Greece Central School District,,, US Treasury National Archives, FBI, National Archives, Department of Defense, U.S.C.G.S. ( United States Coast Guard), Library of Congress, USDA, Wikipedia, IMDB, National Weather Services, NOAA, NASA, Canadian Ice Service, US PTO(Patent and Trademark Office), Society for American Baseball Research (SABR), Rochester Baseball Historical Society, Monroe County GIS Map Gallery which contains 11 interactive maps that were used in some of the snapshots as well as the parcels map that was used to verify data on certain properties,

District School #5, 2007, photo by Bill Sauers
999 Long Pond Road from GHS

The Landmark Society of Western New York, Rochester Museum and Science Center, Henry Ford Museum of American Innovation,, New York State digital archive, Monroe Historical Society, Charlotte-Genesee Lighthouse, Cobblestone Museum, Buffalo Maritime Center, New York State Department of Transportation, Bob Johnson Chevrolet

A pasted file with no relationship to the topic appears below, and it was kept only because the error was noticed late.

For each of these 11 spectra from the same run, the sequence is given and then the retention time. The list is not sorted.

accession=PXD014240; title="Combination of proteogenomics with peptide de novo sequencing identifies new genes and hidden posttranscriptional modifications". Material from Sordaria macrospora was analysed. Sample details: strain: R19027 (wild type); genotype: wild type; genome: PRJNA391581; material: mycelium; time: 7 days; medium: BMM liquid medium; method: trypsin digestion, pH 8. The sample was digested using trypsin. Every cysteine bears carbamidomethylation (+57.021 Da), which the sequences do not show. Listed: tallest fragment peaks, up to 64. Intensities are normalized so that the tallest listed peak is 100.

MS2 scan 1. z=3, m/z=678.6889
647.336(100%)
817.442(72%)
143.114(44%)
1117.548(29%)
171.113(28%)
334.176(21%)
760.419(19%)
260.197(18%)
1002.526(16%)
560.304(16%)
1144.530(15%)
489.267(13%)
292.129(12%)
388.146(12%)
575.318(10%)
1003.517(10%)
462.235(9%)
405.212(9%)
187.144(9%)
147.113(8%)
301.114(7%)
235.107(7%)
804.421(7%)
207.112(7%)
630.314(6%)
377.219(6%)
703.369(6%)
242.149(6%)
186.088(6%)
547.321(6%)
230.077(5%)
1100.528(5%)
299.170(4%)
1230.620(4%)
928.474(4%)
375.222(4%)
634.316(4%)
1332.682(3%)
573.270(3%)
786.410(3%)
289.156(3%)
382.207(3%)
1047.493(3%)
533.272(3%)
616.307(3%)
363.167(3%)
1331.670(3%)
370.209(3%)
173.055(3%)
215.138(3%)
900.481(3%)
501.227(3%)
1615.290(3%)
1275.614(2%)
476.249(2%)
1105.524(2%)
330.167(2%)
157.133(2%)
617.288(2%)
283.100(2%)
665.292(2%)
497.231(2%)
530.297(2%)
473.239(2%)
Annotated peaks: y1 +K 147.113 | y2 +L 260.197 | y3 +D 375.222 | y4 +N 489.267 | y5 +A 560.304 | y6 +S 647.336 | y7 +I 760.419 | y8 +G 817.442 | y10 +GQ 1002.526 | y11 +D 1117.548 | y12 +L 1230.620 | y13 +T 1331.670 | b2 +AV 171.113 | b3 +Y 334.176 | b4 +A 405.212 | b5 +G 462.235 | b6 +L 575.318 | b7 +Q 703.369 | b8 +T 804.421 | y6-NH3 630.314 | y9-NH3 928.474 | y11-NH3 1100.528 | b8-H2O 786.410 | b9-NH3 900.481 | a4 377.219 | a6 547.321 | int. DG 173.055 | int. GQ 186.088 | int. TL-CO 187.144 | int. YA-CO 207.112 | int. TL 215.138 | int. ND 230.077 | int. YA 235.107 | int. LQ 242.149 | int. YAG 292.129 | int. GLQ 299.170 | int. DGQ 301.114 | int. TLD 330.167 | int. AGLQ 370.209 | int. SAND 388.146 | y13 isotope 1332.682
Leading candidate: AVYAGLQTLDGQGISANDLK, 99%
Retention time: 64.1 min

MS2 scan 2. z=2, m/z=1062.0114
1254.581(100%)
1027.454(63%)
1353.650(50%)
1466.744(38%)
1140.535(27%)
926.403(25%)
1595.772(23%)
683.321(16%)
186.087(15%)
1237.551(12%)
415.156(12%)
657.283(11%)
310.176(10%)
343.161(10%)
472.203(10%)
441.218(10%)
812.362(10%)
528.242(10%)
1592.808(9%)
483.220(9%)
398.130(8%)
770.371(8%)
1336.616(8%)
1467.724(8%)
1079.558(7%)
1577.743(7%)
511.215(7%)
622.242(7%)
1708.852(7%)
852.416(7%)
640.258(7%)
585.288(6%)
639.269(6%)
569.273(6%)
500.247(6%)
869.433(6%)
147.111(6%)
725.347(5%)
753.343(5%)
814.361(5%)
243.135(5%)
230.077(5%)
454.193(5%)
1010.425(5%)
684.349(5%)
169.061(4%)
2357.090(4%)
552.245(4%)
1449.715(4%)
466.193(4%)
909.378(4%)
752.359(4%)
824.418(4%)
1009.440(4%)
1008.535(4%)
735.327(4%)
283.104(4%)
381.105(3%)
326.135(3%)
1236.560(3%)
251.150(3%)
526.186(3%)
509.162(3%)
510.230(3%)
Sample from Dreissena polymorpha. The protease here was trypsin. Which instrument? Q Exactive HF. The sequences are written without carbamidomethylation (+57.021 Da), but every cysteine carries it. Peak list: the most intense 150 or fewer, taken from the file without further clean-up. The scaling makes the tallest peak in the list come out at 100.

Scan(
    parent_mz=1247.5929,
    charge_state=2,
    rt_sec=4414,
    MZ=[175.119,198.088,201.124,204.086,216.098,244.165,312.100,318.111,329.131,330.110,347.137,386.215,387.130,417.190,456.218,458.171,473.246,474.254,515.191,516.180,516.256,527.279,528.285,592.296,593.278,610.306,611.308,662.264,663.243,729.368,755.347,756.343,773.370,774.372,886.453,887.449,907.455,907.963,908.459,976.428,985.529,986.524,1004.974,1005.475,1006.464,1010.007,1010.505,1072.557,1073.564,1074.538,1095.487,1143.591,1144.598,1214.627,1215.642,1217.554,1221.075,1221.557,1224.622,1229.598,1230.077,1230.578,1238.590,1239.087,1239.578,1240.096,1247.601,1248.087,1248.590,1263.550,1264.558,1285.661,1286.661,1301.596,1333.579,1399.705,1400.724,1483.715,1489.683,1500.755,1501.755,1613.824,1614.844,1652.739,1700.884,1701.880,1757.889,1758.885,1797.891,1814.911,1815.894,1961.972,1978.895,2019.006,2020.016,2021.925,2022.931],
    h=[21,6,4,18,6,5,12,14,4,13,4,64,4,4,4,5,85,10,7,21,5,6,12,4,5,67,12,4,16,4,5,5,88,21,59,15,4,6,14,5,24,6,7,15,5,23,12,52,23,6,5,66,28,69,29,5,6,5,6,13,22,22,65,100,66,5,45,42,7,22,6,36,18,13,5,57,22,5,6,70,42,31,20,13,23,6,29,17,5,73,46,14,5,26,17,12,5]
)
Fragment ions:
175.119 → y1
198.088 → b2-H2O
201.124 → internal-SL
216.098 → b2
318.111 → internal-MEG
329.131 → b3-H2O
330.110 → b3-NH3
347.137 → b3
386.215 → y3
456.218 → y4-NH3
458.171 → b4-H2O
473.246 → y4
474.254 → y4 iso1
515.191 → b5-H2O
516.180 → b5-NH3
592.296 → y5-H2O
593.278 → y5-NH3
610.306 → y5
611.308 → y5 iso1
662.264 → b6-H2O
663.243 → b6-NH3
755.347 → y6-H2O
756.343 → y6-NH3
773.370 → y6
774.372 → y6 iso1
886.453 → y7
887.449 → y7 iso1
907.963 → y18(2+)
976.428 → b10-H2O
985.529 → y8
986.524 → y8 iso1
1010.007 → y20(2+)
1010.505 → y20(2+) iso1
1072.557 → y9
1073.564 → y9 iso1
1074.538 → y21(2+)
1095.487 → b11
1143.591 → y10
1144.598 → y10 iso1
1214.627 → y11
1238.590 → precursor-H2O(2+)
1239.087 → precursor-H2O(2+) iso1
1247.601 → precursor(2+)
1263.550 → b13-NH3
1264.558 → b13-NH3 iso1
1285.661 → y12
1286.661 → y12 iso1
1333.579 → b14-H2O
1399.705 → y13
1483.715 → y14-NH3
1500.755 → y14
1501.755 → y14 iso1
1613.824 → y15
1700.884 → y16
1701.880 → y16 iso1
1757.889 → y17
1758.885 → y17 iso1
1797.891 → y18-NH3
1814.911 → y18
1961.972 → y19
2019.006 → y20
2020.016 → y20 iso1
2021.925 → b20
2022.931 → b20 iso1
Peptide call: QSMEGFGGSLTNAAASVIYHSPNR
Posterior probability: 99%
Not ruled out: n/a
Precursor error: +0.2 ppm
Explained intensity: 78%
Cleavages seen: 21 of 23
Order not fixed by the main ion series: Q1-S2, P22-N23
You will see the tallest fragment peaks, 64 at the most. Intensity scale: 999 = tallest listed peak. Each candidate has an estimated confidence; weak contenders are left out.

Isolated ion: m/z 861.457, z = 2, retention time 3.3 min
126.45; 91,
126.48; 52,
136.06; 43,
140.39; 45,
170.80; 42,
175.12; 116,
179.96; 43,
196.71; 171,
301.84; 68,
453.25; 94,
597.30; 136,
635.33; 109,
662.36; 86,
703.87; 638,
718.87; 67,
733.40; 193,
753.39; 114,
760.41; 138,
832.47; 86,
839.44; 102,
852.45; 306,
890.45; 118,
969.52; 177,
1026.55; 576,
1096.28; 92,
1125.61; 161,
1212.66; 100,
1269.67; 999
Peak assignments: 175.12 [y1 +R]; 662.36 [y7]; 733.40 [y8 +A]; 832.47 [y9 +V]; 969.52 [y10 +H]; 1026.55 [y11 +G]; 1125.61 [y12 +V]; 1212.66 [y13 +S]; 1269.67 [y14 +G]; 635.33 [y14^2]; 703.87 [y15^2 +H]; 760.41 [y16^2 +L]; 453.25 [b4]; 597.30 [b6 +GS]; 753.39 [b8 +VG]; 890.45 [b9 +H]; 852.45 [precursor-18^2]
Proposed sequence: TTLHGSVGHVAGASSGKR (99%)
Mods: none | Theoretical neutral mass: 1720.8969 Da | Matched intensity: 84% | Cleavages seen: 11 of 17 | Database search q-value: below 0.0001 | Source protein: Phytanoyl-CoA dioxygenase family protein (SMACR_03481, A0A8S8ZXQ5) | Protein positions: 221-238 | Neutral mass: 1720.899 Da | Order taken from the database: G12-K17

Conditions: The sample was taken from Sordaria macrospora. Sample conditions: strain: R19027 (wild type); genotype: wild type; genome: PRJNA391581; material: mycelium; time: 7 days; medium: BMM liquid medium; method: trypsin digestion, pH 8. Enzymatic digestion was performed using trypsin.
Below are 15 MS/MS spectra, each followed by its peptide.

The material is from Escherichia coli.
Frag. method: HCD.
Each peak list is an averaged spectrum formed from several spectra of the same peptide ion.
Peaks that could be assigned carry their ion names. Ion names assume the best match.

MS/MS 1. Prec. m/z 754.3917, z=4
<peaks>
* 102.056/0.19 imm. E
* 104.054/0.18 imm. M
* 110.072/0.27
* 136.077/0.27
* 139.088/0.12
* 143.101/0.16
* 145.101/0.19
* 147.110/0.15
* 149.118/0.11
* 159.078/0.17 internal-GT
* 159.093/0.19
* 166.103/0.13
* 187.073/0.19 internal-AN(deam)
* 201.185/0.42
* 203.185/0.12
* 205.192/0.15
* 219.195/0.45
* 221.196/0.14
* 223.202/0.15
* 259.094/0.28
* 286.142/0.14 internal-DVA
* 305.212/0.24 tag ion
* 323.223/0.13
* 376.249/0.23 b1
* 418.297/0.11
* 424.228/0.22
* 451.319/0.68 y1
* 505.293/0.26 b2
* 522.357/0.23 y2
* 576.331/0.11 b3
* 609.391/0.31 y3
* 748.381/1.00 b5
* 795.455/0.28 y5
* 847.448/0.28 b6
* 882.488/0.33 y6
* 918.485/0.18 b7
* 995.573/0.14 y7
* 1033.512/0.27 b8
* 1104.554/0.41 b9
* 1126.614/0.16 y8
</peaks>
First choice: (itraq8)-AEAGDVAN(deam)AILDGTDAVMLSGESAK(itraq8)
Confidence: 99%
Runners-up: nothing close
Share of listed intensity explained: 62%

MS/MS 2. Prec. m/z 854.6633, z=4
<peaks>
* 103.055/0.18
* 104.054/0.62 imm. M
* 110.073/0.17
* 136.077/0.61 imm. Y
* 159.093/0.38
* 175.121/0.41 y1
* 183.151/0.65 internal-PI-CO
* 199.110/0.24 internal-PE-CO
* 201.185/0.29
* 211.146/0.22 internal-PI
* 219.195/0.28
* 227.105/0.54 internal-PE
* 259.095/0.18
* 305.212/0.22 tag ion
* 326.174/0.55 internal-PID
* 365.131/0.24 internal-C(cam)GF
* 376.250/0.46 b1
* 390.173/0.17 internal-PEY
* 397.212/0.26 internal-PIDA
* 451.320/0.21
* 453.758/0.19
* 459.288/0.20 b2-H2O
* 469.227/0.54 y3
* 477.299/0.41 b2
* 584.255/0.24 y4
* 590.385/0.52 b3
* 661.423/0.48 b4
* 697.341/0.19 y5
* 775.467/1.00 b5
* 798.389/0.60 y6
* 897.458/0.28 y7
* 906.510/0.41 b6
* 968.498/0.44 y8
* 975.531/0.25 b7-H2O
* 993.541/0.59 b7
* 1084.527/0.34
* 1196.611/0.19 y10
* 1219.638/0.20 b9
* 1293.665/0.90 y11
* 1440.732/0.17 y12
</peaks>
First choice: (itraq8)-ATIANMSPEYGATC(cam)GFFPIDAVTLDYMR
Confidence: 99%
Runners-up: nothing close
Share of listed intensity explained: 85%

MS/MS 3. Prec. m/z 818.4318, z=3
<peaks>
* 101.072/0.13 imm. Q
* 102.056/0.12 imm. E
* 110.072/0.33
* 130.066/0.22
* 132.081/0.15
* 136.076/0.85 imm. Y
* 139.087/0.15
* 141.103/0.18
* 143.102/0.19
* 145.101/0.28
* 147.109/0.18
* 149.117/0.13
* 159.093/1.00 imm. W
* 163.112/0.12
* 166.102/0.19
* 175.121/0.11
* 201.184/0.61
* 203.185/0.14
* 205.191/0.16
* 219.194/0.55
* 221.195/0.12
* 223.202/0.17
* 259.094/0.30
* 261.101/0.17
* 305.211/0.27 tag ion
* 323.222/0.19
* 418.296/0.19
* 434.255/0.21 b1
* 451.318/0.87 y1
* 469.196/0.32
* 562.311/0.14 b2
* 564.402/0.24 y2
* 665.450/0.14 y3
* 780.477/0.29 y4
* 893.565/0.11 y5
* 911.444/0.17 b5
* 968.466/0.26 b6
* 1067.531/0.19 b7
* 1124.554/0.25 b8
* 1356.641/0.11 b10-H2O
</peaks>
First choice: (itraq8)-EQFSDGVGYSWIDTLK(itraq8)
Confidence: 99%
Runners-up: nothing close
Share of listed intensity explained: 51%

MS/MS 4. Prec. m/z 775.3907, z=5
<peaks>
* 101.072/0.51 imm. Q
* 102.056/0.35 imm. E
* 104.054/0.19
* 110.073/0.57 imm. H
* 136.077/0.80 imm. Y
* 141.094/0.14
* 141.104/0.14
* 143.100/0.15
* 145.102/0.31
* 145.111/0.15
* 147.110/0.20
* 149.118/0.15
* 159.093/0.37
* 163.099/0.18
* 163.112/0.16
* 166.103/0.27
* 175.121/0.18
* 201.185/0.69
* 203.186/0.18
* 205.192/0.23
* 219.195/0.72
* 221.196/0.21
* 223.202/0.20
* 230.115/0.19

We relied heavily on past newspaper accounts and are so grateful that the Greece Historical Society secured grants to have the Greece Press, Greater Greece Press, and Greece Post digitized.

Bull at Scarlett’s Island Cottage from GHS
Lake Shore Drive-in Sign from GHS

History writers of the future will have a more difficult time documenting the past with fewer newspapers available.

Cine 1234 Ridge Rd (FB Gina Beebee)

The maps digitized by the Rochester Public Library’s Local History and Genealogy Division are a marvelous resource.

St Charles Borromeo school photo by Bill Sauers
Movie Theatre in Stoneridge Plaza from GHS

If these Snapshots brought back memories or taught you something you didn’t know, then we succeeded in our endeavor. They will remain a resource for future students of local history.

We encourage you to get out and photograph what will be tomorrow’s history. Keep a journal documenting your lives and bequeath them to future generations.

Johnny Maier’s Hotel and Restaurant, 4454 Dewey Avenue, from GHS
Friendly’s Restaurant on Dewey Avenue from GHS